Narrative Sequence in Q? Or from Mark?


In a couple or so works, Mark Goodacre has argued that the first third of Q has a narrative sequence. [He bases this on the delineation of Q in the International Q Project’s Critical Edition.] His assessment brings into question, therefore, those who would categorize Q as a “sayings source” or “Sayings Gospel”. In The Synoptic Problem (pp. 151-52) he sets out this sequence, making further comments on it in chapter 9 of The Case Against Q. The alleged sequence in Q is as follows:

(a) John the Baptist appears in the region of the Jordan (Mt.
3.6//Lk. 3.3).
(b) John baptizes people with ‘his baptism’ (Mt. 3.7//Lk. 3.7), a
baptism apparently connected with ‘repentance’ (Mt. 3.8//Lk.
(c) John preaches about a ‘coming one’ (Mt. 3.11//Lk. 3.16).
(d) Jesus appears on the scene and there is a baptism involving
the ‘spirit’ in which Jesus is recognized as a ‘son’ (Mt. 3.13-
17//Lk. 3.21-22).
(e) Jesus is led into the wilderness by ‘the spirit’ to be tested as
‘son’ (Mt. 4.1-1 1//Lk. 4.1-13).
(f) Jesus appears in a place called ‘Nazara’ (Mt. 4.13//Lk. 4.16).
(g) Jesus preaches a great Sermon (Mt. 5-7//Lk. 6.20-49).
(h) Jesus finishes his Sermon and goes to Capernaum where a
Centurion’s Boy is healed (Mt. 7.28-29; 8.5//Lk. 7.1).
(i) Messengers come from John the Baptist, asking whether Jesus
is indeed ‘the coming one’ (Mt. 11.2-19//Lk. 7.18-35).

[In this, Goodacre is followed by Francis Watson, who in Gospel Writing (p. 249), distinguishes Q from the Gospel of Thomas on certain grounds, the first of which is that “unlike Thomas, Q contains extensive narrative material (the ministry of John the Baptist, Jesus’ baptism and temptations, the centurion’s servant).”]

But are these really narrative sequences found in Q? Or is it the result of Matthew (then Luke) placing Q material into what is essentially Mark’s narrative sequence? I argue it’s the latter [contrary to the Critical Edition of Q, on which Goodacre bases his narrative sequence]. (In what follows, I leave the larger questions of Q’s existence or Luke’s use of Matthew largely to the side – just so Q skeptics, like Goodacre himself, shouldn’t feel left out!)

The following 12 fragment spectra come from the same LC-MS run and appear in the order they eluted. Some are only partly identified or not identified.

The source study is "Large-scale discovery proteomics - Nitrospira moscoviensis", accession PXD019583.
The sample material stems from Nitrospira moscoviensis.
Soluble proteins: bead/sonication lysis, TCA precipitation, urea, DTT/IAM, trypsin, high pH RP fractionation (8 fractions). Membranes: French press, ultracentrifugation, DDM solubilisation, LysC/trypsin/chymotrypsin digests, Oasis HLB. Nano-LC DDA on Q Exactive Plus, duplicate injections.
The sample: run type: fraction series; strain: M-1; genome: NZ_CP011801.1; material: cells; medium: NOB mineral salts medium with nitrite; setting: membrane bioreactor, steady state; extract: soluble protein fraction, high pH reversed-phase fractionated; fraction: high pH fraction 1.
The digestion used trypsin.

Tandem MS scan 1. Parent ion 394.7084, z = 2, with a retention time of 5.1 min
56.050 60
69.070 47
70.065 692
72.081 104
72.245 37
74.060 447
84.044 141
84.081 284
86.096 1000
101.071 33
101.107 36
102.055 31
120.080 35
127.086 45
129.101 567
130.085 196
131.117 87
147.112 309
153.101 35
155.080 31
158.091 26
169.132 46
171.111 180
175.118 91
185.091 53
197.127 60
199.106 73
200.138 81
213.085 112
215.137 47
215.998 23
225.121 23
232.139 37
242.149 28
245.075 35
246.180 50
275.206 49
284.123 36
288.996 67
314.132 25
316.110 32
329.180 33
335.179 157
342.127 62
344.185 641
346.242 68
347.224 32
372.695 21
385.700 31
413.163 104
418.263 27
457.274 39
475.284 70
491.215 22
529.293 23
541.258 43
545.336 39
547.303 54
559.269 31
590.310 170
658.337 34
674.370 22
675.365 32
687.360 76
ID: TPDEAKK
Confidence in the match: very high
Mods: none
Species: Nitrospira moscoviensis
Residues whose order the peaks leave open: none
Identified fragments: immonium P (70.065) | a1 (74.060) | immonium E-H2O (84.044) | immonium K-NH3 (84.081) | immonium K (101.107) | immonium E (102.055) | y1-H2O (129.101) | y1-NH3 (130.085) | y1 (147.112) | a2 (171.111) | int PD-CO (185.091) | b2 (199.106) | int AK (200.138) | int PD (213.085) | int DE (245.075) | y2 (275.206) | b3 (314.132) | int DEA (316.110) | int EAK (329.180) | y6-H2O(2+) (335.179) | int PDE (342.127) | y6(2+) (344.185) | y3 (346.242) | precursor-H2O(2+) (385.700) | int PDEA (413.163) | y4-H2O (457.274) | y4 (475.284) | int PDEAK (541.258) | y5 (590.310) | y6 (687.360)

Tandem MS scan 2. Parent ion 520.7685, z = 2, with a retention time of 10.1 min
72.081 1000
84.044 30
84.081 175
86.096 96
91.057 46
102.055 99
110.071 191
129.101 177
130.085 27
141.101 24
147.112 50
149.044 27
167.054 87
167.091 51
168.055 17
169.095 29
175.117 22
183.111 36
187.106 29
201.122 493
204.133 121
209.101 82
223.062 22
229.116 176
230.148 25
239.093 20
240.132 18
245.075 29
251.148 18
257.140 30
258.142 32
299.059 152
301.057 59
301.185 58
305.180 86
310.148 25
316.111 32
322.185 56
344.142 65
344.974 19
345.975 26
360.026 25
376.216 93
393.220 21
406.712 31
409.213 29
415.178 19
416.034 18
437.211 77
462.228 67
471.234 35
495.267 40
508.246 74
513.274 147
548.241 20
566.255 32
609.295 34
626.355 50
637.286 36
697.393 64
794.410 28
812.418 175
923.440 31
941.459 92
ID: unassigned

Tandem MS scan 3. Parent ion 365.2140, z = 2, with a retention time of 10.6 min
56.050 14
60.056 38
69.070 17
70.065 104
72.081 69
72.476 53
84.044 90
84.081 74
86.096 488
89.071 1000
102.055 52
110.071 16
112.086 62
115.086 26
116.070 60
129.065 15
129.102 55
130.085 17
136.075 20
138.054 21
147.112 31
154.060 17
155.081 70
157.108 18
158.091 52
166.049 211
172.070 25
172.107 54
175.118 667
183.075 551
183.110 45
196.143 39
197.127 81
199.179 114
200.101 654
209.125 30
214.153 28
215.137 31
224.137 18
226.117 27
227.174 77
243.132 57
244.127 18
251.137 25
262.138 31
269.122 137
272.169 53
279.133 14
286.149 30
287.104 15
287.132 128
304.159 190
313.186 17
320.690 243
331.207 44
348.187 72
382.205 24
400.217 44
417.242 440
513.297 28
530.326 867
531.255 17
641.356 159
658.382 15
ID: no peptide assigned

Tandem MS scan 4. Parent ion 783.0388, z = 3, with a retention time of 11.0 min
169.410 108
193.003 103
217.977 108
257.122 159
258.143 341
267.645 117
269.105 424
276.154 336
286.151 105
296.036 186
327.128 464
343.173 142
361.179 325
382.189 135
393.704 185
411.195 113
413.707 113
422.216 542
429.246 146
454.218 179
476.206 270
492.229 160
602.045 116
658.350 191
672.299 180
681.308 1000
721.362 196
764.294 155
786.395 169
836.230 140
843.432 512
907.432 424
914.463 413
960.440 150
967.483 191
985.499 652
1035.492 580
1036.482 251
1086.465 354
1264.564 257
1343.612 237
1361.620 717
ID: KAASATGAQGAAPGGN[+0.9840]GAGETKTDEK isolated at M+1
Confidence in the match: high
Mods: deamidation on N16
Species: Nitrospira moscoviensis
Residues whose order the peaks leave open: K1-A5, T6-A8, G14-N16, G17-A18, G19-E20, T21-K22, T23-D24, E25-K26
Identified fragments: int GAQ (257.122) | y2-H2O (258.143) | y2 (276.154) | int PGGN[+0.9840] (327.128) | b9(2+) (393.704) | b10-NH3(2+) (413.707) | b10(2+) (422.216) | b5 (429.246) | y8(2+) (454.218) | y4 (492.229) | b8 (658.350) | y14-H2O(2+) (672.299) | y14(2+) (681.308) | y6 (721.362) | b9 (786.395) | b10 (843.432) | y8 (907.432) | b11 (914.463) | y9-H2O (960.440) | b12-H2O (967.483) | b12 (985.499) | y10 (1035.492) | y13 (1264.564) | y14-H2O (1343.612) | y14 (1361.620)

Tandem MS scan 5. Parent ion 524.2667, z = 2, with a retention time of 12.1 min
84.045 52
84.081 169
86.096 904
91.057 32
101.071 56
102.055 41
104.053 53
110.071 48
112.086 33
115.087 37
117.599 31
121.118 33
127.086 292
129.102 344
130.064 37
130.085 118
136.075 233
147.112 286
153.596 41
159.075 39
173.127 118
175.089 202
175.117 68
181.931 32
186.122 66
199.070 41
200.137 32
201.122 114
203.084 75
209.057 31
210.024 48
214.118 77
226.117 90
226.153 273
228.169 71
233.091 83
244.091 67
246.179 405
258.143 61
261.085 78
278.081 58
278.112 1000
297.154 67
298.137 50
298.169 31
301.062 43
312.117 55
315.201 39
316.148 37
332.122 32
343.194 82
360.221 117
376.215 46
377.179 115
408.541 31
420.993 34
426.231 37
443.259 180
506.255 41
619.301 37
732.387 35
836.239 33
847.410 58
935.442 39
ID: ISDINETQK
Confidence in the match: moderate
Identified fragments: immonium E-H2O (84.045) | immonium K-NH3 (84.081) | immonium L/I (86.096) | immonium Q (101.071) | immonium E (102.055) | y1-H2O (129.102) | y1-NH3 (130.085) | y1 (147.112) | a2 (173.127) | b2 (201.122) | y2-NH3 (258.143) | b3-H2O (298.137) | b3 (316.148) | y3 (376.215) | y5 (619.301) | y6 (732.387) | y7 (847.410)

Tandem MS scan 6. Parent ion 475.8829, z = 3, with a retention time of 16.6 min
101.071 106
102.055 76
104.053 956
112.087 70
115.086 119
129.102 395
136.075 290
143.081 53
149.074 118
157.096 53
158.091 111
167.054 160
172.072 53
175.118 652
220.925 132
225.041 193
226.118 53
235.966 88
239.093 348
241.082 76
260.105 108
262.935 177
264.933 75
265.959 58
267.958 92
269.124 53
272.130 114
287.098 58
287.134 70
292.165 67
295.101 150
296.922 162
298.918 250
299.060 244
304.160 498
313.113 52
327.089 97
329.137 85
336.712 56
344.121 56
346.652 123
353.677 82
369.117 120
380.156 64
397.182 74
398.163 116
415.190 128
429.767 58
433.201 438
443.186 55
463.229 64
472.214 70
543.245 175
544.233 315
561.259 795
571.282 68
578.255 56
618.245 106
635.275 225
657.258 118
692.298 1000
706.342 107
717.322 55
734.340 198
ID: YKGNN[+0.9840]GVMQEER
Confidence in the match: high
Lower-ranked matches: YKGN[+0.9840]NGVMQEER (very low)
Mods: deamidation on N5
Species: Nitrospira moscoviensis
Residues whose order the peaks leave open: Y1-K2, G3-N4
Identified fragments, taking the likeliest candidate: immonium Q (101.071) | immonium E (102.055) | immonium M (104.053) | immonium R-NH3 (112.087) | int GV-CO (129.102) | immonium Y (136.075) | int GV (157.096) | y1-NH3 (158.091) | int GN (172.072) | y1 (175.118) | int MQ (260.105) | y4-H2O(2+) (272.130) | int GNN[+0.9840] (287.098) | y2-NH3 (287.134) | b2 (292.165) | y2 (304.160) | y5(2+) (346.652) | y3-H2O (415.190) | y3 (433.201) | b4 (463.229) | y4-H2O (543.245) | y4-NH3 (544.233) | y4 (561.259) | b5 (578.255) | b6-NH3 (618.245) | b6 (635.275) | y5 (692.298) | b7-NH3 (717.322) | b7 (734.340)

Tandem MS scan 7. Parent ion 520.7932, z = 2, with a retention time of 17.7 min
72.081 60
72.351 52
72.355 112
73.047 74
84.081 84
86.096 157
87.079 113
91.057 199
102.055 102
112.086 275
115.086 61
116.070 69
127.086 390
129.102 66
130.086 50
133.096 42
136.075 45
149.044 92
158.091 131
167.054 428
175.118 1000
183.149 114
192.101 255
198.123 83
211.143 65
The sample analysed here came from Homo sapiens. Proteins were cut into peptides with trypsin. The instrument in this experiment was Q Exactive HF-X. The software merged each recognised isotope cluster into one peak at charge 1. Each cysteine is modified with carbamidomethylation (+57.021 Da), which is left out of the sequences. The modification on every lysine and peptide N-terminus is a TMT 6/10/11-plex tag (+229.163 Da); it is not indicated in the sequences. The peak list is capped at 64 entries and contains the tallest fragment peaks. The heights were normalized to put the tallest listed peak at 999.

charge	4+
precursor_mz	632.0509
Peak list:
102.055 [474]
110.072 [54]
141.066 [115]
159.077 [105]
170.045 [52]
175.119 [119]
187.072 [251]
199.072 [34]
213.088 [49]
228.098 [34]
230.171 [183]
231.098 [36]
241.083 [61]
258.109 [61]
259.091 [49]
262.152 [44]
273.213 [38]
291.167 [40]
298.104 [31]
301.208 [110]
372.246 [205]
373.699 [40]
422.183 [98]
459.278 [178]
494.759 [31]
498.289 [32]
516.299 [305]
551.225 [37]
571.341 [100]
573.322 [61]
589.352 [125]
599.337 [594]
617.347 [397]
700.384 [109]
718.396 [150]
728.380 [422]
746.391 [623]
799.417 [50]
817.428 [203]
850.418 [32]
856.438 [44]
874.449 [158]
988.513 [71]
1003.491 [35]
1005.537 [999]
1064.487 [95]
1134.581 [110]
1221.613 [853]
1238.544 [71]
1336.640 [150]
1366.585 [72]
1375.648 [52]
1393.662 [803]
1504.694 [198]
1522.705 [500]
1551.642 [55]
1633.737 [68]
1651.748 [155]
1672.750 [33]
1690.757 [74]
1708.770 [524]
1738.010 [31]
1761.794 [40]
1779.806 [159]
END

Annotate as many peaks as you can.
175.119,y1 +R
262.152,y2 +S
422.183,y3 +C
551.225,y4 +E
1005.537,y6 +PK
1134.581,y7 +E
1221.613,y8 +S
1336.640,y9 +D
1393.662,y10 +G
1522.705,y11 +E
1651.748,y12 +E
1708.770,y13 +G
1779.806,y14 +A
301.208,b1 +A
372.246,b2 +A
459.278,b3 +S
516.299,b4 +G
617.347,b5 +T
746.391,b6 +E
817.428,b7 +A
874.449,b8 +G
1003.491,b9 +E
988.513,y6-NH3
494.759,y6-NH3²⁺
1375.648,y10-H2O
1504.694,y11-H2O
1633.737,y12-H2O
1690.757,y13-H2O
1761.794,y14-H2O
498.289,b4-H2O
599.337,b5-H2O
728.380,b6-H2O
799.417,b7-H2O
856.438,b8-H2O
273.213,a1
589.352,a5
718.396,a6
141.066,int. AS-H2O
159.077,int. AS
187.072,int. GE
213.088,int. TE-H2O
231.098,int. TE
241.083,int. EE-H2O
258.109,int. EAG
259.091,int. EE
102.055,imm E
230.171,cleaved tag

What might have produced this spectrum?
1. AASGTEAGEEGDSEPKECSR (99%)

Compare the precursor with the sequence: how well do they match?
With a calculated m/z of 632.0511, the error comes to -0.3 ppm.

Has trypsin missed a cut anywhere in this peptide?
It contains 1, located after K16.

Matthew 3:1–4.22, in which the first five elements of Goodacre’s narrative sequence occur, closely follows the sequence in Mark 1:1-21. The parallel material in this passage consists of the introduction of John the Baptist (Mark 1:1-8//Matt 3:1-5, 11); John the Baptist’s baptism of Jesus (Mark 1:9-11//Matt 1:13, 16-17); Satan’s temptation of Jesus in the desert (Mark 1:12-13//Matt 4:1-2, 11); Jesus’ arrival in Galilee (Mark 1:14a//Matt 4:12); Jesus’ proclamation that the kingdom of God has come near (Mark 1:14b-15//Matt 4:17); and Jesus’ calling of Simon, Andrew, James, and John as followers (Mark 1:16-20//Matt 4:18-22). Matthew expands this with other material, including double tradition (Matt 7b-10, 12; 4:3-10) and material unique to Matthew (Matt 3:7a, 14-15).

The Markan sequence clearly provides the basis for the sequence in Matthew. Moreover, the triple tradition follows the sequence from John the Baptist’s baptism of many people in the Jordan (Mark 1:5//Matt 3:5-6//Luke 3:7), to John’s prediction of the coming of one more powerful than he (Mark 3:7; Matt 3:11; Luke 3:16), to Jesus’ baptism (Mark 1:10-11//Matt 3:16-17//Luke 3:21-22), and finally to Satan’s temptation of Jesus in the desert (Mark 1:12-13//Matt 4:1-2, 11//Luke 4:1-2). The Q material which refers to John the Baptist and the temptation in the desert need not have itself included any chronological markers. Only when combined with Mark’s sequence did it receive its own sequence. Goodacre’s narrative sequence (a)-(e) is supported by Mark, but not by Q.